NOT so long ago, South Africa was by far the most serious and economically successful country in Africa. At the turn of the millennium it accounted for 40% of the total GDP of 48 countries south of the Sahara, whereas Nigeria, three times more populous, lurched along in second place with around 14%.
The remainder, in raw economic terms, barely seemed to count. Despite South Africa’s loathsome apartheid heritage, solid institutions underpinned its transition to democracy in 1994: a proper Parliament and electoral system, a good new constitution, independent courts, a vibrant press and a first-world stockmarket. Nelson Mandela, whose extraordinary magnanimity helped avert a racial bloodbath, heralded a rainbow nation that would be a beacon for the rest of Africa.
Since then, Africa, once harshly labelled by The Economist as “the hopeless continent”, has begun to make bold strides.Meanwhile South Africa, though still a treasure trove of minerals with the most sophisticated economy on the continent, is on the slide both economically and politically. By some calculations Nigeria’s economy, messy as it is, will overtake it within a few years. What went wrong with South Africa, and how can it be fixed?
In the past decade Africa to the north of the Limpopo river has been growing at an annual average clip of 6%, whereas South Africa’s rate for the past few years has slowed to barely 2%. Rating agencies have just downgraded South Africa’s sovereign debt. Mining, once the economy’s engine, has been battered by wildcat strikes, causing the biggest companies to shed thousands of jobs in the face of wage demands and spreading violence. In August a confrontation at a platinum mine in Marikana, near Johannesburg, the commercial capital, led to 34 deaths at the hands of the police. Foreign investment is drying up. Protests against the state’s failure to provide services are becoming angrier. Education is a disgrace: according to the World Economic Forum, South Africa ranks 132nd out of 144 countries for its primary education and 143rd in science and maths. The unemployment rate, officially 25%, is probably nearer 40%; half of South Africans under 24 looking for work have none. Of those who have jobs, a third earn less than US$2 a day. Inequality has grown since apartheid, and the gap between rich and poor is now among the world’s largest.
The ruling African National Congress (ANC) is not entirely to blame. South Africa has performed worse than its African neighbours in recent years partly because its mature economy is linked more tightly to the rich world, and thus to the rich world’s problems. And the ANC has notched up some genuine achievements—including housing and some welfare services often denied to the poor black majority under apartheid. But the party’s incompetence and outright corruption are the main causes of South Africa’s sad decline.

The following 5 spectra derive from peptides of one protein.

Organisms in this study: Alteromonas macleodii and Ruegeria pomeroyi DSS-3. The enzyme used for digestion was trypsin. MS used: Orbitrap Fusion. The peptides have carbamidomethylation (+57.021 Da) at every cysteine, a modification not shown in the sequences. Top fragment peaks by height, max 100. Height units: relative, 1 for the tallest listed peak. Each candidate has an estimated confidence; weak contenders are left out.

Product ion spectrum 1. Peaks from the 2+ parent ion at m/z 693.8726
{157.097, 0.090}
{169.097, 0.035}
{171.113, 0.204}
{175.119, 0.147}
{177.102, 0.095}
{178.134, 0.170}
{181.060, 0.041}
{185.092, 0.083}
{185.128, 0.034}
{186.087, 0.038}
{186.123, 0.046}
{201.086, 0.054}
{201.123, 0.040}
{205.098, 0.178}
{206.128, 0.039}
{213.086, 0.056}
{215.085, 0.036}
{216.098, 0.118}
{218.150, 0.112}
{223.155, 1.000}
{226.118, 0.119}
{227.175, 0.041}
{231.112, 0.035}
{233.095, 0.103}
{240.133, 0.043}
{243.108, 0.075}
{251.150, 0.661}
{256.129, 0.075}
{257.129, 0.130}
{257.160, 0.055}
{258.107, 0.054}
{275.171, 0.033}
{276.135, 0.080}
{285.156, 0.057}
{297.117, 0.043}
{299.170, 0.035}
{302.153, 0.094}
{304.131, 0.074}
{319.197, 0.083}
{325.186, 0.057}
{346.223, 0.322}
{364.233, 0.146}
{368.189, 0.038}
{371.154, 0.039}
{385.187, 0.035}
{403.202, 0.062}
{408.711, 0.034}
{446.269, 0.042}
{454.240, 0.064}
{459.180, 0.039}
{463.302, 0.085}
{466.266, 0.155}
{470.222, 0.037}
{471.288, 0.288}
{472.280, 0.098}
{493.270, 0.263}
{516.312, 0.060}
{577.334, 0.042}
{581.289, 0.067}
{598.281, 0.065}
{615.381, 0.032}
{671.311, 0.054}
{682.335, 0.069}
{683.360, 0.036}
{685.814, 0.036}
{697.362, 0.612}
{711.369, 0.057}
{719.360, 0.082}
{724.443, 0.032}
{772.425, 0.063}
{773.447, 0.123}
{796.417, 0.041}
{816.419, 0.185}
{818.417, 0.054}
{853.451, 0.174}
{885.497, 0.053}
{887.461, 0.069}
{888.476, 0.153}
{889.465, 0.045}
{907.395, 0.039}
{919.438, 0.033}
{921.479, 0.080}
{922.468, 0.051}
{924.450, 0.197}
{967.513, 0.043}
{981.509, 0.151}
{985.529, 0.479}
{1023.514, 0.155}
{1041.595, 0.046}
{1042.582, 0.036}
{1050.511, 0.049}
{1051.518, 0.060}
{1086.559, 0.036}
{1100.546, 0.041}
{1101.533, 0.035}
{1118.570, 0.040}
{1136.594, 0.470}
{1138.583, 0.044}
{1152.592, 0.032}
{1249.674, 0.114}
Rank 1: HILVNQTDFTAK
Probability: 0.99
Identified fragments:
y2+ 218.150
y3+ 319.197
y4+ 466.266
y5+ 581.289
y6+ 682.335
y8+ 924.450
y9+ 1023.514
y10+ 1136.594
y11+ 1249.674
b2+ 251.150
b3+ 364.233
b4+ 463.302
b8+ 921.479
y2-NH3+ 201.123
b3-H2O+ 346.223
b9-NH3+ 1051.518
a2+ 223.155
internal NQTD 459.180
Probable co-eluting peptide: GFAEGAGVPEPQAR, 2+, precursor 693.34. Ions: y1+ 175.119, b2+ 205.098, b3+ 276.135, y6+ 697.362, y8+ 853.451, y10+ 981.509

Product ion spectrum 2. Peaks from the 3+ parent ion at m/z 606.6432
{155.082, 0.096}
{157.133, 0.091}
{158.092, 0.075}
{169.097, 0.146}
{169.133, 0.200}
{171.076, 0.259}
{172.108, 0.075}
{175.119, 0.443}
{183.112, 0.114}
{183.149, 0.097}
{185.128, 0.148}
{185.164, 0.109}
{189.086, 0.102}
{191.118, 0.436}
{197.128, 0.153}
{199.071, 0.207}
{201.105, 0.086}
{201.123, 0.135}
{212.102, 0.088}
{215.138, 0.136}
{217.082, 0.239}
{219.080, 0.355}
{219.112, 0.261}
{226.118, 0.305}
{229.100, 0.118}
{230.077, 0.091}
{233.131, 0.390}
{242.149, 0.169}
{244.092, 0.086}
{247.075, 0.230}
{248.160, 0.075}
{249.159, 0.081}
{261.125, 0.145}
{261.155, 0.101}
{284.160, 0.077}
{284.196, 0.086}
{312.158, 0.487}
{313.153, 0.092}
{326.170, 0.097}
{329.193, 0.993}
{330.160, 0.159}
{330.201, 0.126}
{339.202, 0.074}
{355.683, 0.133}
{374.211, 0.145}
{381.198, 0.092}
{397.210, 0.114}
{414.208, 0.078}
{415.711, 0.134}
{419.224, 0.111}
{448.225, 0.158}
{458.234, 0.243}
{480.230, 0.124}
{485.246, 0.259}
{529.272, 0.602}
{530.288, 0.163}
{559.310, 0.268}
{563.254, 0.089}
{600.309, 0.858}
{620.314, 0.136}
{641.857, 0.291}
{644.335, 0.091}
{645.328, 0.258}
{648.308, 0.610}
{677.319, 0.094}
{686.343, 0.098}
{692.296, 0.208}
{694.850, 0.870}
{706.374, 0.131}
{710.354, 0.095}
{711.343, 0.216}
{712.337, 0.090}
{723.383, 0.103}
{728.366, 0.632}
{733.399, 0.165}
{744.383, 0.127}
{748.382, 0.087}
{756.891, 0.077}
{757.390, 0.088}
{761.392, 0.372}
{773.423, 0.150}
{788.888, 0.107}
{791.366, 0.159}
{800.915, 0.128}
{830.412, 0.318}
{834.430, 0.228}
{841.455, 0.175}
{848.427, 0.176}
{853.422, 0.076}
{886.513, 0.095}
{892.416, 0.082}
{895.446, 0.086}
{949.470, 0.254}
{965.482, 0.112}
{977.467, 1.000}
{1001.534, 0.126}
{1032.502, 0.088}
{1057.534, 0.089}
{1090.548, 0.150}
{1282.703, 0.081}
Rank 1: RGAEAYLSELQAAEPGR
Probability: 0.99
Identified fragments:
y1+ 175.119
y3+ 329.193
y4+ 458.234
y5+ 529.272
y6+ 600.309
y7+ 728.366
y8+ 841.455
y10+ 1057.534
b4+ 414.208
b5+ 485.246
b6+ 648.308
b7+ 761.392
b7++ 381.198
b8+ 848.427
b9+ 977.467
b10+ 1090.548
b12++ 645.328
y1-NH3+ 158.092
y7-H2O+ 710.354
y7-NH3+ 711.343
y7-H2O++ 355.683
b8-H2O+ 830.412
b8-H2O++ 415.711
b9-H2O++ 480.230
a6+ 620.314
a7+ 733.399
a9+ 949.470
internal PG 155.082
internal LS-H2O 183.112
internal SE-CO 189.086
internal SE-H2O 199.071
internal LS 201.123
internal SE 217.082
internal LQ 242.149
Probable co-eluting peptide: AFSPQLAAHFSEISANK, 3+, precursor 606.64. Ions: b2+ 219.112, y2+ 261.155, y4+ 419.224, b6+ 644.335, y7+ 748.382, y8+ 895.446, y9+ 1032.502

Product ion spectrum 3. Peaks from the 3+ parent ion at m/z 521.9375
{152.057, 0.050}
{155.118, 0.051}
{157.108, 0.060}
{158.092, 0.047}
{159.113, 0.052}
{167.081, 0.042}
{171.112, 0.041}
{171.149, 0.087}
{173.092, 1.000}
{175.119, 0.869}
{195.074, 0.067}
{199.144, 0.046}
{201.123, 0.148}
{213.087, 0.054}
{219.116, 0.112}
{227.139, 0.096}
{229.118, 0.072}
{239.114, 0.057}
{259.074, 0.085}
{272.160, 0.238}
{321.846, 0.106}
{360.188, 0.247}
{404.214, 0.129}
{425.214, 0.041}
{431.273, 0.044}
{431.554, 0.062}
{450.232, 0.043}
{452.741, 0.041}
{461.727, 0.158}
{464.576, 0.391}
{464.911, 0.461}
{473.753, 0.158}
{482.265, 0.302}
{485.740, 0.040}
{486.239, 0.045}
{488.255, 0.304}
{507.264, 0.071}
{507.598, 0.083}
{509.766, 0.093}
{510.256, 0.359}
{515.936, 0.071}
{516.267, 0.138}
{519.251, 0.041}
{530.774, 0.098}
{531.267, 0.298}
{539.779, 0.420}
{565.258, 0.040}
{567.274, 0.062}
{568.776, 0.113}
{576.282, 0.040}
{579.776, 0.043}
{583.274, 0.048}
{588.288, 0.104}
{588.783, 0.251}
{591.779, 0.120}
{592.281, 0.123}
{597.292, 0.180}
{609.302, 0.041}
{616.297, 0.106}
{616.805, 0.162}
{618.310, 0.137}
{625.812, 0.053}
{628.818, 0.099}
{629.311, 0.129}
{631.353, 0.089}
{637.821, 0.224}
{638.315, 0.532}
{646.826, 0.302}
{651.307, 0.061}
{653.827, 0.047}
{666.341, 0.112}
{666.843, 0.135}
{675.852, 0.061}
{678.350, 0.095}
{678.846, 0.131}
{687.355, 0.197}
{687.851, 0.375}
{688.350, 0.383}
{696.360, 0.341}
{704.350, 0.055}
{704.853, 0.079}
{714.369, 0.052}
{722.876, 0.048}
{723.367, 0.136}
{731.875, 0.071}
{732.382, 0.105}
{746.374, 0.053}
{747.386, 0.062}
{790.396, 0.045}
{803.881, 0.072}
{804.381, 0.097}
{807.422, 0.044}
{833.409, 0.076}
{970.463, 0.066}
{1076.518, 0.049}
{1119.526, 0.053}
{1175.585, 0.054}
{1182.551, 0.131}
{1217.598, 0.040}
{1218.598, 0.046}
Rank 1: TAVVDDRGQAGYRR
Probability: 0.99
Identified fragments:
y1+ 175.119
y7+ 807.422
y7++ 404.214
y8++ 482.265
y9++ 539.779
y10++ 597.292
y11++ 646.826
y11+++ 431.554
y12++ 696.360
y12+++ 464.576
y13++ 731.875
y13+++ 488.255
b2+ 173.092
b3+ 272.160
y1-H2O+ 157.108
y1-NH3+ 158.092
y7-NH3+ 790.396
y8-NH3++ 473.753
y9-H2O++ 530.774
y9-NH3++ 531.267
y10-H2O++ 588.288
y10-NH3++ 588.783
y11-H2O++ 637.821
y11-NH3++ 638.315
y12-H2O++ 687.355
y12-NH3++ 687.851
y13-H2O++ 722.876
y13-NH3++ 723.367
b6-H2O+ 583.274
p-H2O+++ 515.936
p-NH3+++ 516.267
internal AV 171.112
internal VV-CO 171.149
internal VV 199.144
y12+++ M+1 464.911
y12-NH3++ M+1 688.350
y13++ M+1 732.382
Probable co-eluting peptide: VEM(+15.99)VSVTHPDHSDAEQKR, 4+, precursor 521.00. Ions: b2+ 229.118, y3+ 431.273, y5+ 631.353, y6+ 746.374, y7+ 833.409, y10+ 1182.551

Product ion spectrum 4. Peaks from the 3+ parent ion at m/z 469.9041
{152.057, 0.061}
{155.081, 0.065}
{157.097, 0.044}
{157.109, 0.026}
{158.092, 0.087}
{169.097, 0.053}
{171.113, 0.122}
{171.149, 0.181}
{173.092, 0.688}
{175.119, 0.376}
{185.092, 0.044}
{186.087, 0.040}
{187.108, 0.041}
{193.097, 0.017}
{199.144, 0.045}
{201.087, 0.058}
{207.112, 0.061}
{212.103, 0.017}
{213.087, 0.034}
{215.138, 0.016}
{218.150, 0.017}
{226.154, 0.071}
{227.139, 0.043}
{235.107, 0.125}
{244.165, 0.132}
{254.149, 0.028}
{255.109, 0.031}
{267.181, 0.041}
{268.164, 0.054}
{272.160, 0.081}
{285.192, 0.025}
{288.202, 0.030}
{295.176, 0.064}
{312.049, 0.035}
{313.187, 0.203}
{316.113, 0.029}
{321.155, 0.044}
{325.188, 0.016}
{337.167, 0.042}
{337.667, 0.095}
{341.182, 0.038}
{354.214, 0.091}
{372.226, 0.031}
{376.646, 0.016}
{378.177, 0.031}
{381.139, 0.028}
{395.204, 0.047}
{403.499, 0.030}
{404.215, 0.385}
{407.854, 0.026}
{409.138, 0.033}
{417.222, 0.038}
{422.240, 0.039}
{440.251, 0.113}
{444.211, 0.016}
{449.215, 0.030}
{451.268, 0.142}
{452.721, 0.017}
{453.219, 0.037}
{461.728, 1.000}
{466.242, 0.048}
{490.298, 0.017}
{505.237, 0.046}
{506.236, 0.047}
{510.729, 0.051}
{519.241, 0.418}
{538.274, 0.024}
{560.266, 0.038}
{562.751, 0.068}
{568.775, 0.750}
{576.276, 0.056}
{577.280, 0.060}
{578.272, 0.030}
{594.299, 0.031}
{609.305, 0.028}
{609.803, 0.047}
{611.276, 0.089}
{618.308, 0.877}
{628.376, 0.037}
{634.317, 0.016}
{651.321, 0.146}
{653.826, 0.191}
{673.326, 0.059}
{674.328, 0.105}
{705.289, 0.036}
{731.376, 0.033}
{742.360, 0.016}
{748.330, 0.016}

Since Mandela retired in 1999, the country has been woefully led. For nine years it endured Thabo Mbeki’s race-tinted prickliness, so different from Mandela’s big-hearted inclusiveness. Mbeki’s denial of the link between HIV and AIDS cost millions of lives. After he was deposed by his party in 2008, there was a brief stand-in, Kgalema Motlanthe, before Jacob Zuma took over the presidency in 2009.
Zuma arrived with a mixed reputation. He had had a string of close shaves with the law for both grand corruption and squalid sexual behaviour; in his favour were his charm, homespun intelligence and canny ability to mediate between people and the many factions that make up the ANC. But stuck between the impatient masses stirred up by racial populists such as Julius Malema on the one hand, and anxious capitalists and greedy party bigwigs on the other, he has drifted and dithered, offering neither vision nor firm government.
Worse, Zuma has failed to tackle the scourge of corruption. The ANC under his aegis has sought to undermine the independence of the courts, the police, the prosecuting authorities and the press. It has conflated the interests of party and state, dishing out contracts for public works as rewards for loyalty—hence the bitter jest that the government is in hock to “tenderpreneurs”. This has reduced economic competitiveness and bolstered a fabulously rich black elite. As a result, too little wealth trickles down.
Nearly two decades after apartheid ended, South Africa is becoming a de facto one-party state. The liberal opposition — the Democratic Alliance (DA), led by a doughty white woman and former anti-apartheid journalist, Helen Zille — has the right ideas, calling above all for the ANC to respect the constitution. The DA has made electoral gains, climbing to 17% of the vote in the last general election in 2009 and 24% in local elections last year. It runs Cape Town and the encompassing Western Cape province better than the ANC runs most of the rest of the country. But most blacks see the DA as too white, and still have a deep-seated loyalty to the ANC—whatever its failings—as the party of Mandela and liberation. That still gives the ANC over 60% of the vote. — The Economist